Bangladesh evokes images of teeming populations, hungry and malnourished children and great floods. That was certainly in my thought bubble when I was digesting the possibility of working here. But after living here for over a year, I have found a vibrant and resilient Filipino community in Dhaka and other parts of the country.
Two people exemplify the talent and commitment of the Filipino to development work. Pauline Tamesis, an erstwhile Ateneo economics graduate, is currently the country director of the UN Development Programme in Bangladesh, while Mingming Evora, a native of Cebu and a masters graduate of social work from UP, is the country director of Plan International.
Pauline recently arrived in Dhaka after a long stint at the UNDP office in New York, and almost five years in the UNDP Regional Office in Bangkok, where she was the practice leader for governance covering 27 countries in the Asia Pacific region.
This included working with Myanmar on developing its first-ever democratic governance program. One of Pauline’s very first “duties” when she landed in Bangladesh was to address the Filipino community during the EDSA Day Celebration held at the Philippine Embassy.
There was no stopping her—she launched the 2013 Human Development Report, visited afforestation programs with the Norwegian Minister for Development and attended to the million and one details of one of the UNDP’s largest country offices, with an annual turnover of some $80 million.
Mingming flew into Dhaka from her posting at the regional office of Plan International in Bangkok where she was the regional director. Her office covered countries as far west as Pakistan to as far east as Timor Leste, including biggies such as India and China. Her office had an annual budget of $110 million. No mean feat for a Filipina to manage.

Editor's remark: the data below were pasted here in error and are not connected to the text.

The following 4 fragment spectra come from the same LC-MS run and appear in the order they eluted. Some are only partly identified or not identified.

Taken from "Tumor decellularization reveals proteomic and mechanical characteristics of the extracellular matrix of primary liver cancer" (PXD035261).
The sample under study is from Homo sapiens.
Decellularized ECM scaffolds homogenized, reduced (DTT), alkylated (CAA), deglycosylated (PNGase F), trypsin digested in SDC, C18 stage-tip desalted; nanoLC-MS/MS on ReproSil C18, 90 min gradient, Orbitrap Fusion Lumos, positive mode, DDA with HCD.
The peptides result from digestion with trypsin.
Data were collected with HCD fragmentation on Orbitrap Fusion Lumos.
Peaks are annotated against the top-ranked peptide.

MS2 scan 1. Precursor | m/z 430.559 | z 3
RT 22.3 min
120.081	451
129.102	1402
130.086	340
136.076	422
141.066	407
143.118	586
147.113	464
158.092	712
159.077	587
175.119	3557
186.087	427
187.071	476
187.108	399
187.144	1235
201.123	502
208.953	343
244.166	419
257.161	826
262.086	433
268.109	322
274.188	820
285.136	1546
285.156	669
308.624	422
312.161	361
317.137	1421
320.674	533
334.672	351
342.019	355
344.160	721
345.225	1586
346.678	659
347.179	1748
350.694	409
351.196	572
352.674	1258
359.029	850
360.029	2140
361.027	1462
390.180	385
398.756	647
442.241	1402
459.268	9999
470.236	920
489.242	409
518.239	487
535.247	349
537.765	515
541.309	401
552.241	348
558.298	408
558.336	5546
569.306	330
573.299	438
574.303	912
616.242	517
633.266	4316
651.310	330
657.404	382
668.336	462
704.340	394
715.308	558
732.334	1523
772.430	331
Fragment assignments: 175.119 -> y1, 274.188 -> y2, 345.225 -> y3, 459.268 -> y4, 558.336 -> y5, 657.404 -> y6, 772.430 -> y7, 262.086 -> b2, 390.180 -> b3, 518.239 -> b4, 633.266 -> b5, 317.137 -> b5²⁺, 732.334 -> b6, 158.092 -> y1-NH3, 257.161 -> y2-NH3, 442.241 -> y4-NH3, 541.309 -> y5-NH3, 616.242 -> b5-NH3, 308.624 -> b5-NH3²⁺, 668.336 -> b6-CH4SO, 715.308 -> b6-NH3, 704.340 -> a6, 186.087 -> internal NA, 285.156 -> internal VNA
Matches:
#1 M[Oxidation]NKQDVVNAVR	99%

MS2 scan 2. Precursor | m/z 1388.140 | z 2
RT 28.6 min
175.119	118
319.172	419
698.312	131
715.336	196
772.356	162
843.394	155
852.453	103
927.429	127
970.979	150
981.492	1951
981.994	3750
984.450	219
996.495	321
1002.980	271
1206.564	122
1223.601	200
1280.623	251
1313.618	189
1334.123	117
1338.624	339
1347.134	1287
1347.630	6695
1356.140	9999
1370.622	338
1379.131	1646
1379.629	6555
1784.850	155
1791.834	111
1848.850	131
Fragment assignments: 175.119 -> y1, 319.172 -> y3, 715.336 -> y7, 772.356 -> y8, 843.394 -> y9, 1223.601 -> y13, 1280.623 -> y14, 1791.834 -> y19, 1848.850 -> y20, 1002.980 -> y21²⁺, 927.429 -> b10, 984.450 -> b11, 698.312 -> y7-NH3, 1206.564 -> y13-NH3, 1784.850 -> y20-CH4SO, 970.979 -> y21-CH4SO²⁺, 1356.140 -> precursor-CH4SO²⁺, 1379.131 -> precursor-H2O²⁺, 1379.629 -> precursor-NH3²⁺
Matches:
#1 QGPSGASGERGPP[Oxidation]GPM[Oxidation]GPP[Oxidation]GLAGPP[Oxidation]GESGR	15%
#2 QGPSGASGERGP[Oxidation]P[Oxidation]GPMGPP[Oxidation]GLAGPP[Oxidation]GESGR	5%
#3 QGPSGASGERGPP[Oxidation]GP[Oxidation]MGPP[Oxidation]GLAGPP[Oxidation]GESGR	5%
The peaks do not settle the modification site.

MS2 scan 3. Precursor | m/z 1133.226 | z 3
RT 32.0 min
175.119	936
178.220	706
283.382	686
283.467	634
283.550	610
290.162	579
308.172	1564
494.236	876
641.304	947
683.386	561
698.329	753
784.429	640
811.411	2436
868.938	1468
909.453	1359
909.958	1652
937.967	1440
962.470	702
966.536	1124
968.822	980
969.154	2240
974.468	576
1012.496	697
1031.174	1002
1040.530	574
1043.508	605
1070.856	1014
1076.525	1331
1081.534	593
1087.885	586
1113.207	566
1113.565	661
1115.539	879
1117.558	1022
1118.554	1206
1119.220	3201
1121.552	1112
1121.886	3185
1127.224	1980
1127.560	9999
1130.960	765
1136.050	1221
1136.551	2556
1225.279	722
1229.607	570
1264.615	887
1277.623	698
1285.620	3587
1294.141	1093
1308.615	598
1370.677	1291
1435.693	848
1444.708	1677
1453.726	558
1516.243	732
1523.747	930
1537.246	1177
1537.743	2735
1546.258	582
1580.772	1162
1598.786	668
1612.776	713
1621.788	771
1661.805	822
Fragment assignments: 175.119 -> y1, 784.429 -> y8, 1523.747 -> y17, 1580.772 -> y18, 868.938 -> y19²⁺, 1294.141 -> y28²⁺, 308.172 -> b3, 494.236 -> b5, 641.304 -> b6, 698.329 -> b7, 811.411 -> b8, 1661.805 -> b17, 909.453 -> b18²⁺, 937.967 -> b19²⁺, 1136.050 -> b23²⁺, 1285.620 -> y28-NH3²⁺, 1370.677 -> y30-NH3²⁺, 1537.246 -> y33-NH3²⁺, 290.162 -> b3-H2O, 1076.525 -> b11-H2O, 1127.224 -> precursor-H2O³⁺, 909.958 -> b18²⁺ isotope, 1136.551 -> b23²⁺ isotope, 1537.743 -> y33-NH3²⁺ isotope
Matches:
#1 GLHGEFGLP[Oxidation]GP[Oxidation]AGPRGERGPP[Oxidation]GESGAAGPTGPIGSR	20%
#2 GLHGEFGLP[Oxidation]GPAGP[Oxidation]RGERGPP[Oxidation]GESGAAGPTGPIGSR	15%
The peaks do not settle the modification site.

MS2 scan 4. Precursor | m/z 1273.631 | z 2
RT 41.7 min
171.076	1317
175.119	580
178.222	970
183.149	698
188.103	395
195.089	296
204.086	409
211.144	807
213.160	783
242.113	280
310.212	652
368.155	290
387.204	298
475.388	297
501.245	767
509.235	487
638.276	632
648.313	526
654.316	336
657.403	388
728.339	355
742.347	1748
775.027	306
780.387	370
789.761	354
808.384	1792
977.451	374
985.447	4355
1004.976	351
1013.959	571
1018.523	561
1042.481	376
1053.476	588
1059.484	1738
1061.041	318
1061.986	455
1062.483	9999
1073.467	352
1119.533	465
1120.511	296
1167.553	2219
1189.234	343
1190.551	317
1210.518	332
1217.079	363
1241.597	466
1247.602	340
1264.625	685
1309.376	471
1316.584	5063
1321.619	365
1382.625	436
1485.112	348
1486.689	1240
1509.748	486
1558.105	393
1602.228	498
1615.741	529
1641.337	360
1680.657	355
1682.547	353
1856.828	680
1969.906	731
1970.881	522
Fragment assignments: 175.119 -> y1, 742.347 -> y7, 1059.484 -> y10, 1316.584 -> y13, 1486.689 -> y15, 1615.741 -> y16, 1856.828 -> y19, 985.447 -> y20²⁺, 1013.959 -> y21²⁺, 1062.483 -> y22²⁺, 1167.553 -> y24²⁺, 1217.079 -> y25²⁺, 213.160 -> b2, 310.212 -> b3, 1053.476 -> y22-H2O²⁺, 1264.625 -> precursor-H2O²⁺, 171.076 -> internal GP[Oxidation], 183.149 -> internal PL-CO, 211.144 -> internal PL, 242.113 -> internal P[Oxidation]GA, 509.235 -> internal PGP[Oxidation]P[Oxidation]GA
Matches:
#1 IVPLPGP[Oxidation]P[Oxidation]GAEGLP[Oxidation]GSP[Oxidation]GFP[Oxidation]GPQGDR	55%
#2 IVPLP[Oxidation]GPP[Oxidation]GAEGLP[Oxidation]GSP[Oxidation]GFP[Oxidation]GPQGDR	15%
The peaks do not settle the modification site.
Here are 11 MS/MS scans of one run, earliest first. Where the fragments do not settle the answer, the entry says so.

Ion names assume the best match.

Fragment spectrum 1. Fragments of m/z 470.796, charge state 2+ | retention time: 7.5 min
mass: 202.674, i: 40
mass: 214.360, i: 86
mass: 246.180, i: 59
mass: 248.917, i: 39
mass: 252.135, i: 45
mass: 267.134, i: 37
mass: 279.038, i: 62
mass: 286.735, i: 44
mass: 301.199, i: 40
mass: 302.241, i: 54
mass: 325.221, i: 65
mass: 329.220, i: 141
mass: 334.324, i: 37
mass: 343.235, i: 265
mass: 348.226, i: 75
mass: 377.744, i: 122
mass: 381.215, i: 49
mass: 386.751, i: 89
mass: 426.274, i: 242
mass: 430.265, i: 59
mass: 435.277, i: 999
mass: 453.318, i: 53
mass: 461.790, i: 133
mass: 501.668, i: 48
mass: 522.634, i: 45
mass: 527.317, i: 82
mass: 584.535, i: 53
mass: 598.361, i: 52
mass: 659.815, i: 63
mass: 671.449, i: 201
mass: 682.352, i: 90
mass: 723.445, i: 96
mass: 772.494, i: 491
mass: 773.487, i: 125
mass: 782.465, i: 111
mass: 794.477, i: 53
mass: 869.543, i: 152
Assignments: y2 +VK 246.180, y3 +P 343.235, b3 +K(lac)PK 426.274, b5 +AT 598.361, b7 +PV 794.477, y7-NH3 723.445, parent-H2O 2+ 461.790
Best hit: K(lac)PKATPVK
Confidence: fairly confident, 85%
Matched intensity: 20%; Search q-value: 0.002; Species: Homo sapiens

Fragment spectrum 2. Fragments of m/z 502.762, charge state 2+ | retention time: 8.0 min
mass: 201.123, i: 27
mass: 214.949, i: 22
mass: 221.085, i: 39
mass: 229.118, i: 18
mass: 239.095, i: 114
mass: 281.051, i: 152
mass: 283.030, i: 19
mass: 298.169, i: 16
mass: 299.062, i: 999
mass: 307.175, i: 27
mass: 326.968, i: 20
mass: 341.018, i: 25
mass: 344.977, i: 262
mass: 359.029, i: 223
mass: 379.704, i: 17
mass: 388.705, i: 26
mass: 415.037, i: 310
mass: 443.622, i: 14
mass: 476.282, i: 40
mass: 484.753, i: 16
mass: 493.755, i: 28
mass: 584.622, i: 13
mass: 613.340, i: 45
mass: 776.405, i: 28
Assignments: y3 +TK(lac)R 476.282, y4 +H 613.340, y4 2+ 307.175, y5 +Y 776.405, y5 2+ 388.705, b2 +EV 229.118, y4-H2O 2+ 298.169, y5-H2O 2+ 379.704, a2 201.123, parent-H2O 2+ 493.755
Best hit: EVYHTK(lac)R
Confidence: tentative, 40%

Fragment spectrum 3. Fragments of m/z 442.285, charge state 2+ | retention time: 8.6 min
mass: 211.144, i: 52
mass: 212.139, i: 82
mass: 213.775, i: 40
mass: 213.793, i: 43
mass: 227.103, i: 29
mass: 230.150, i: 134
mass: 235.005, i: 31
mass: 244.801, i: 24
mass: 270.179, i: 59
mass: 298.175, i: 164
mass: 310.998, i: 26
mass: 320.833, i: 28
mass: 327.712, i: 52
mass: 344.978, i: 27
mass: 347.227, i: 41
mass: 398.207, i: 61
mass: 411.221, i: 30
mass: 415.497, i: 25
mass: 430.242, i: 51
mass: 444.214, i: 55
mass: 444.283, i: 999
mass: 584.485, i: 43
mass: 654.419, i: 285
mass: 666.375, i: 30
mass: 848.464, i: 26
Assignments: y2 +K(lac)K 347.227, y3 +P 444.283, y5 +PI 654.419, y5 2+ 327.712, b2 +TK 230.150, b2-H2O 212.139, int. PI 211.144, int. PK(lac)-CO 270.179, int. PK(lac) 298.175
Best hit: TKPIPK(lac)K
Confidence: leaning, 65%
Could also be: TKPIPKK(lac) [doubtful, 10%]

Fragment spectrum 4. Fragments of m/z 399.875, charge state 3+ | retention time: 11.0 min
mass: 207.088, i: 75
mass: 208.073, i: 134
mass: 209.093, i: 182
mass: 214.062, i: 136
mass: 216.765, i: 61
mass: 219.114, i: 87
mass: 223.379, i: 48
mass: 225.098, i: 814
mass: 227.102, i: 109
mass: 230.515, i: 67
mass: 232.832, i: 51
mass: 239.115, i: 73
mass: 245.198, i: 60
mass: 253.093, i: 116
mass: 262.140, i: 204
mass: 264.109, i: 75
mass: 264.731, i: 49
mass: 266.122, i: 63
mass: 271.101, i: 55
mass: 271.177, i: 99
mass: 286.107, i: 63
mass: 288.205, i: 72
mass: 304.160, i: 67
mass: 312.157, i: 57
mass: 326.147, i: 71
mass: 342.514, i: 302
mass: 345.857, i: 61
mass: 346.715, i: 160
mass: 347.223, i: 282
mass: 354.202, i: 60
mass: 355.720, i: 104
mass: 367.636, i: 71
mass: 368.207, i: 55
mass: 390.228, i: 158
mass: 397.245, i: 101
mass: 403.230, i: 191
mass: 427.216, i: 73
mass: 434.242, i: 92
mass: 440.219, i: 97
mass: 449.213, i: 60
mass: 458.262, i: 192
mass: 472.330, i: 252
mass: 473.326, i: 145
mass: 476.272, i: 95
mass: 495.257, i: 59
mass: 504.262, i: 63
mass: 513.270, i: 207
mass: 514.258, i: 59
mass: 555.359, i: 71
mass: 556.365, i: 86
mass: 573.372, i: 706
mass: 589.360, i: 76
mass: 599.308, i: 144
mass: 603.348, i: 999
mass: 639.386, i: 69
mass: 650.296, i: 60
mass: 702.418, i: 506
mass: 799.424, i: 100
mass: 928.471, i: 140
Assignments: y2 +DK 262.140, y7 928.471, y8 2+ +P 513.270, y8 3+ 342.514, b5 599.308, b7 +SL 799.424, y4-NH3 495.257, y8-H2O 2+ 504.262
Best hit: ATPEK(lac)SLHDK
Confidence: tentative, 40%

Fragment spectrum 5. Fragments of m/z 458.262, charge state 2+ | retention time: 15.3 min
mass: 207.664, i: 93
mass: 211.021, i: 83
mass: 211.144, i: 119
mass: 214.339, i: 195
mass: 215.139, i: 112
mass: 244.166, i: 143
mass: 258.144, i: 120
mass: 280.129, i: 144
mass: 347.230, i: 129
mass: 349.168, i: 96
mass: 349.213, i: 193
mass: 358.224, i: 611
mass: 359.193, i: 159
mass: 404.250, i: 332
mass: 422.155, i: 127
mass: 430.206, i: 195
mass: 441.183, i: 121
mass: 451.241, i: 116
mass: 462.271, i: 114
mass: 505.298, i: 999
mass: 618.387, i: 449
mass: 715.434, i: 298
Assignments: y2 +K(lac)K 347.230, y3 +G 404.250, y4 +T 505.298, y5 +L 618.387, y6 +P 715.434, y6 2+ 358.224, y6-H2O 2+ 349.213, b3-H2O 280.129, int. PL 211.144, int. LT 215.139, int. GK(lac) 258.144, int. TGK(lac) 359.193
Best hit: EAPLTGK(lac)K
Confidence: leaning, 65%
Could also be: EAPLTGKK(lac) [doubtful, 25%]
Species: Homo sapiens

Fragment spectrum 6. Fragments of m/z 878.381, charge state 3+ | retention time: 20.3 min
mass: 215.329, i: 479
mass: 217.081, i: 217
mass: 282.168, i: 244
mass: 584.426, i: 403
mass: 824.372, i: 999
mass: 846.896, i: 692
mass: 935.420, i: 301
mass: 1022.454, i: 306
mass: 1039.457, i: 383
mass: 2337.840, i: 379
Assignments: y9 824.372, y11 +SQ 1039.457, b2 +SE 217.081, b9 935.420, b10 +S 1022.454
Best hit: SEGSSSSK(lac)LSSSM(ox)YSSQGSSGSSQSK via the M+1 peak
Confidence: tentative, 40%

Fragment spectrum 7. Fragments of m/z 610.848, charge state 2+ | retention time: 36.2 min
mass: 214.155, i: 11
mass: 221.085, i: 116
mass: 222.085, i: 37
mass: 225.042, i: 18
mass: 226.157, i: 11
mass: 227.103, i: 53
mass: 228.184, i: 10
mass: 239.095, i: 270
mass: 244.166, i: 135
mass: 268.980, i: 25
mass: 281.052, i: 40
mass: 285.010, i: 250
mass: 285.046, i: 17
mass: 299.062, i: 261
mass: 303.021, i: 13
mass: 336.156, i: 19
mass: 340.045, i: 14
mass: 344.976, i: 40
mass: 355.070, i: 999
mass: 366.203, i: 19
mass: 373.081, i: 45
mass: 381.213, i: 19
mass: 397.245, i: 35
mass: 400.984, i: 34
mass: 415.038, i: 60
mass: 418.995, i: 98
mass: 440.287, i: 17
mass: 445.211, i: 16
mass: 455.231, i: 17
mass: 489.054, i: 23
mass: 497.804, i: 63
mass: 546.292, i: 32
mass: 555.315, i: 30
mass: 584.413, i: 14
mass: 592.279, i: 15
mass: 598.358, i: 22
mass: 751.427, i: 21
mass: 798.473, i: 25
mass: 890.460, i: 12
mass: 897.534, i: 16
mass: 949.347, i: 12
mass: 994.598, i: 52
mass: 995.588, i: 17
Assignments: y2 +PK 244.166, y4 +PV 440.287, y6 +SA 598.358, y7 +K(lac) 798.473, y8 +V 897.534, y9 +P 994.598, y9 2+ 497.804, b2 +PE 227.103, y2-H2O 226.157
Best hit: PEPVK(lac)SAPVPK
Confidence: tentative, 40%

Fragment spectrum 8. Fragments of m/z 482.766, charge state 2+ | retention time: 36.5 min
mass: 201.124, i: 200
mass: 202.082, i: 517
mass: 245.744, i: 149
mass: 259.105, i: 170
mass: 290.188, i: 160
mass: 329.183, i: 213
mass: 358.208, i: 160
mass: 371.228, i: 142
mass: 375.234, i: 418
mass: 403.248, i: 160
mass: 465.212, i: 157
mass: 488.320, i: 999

Mingming is a truly global Filipina, having been posted in Indonesia, Bolivia, Sri Lanka, Bangkok and now in Bangladesh. PLAN International is an NGO committed to the welfare of children and women, disaster risk reduction and poverty alleviation.
These two Filipinas can be considered the best and the brightest in their field, having devoted their lives to the cause of helping others. What better way to show this commitment than in a country like Bangladesh.
But the Filipino community in Bangladesh is more diverse than just topnotch development managers. There are Filipinos working in the ADB, World Health Organization, World Bank and the International Labor Organization. There are also Pinoys at top-ranking local universities, in the biggest cement supplier to the U.S., in an American labor-support NGO and also in a world-renowned testing and certification company from Switzerland.
A lot of the long-staying Filipinos have found their niches in the garments industry as professionals who provide the expertise and the financial connections for the $20 billion industry. The Filipinos are line managers, representatives of buying houses, industrial engineers and sometimes partners and financiers of garment production houses themselves.
The community is so active that grand Filipino traditions are reproduced in this predominantly Muslim country. The Santacruzan was recently held with 38 zagalas (young lasses in procession). On June 14, Philippine Independence Day was celebrated with a huge party at a premier hotel in the city, complete with a cultural show and dancing.
Filipinos in Dhaka go caroling at Christmas time, have lechon (spit-roasted pig) on special occasions (yes, pork is available here, and the Pinoys know the right butchers) and wear out their karaoke machines like there is no tomorrow.
Pauline and Mingming exemplify the strength of the Filipino spirit, not only in surviving but excelling as women and development professionals in a predominantly Muslim and impoverished country. There can be no better testament to the talents in the Filipino diaspora than having them at the helm of huge development organizations. Other Filipinos excel in their own fields and are also making their mark. They are proud of their heritage and contribution to Bangladesh, which they consider home.
Hector D. Soliman is a Filipino lawyer posted in Bangladesh as the team leader of Community Legal Services, an access to justice program funded by the UK government. He is married to Dinky Soliman, DSWD Secretary.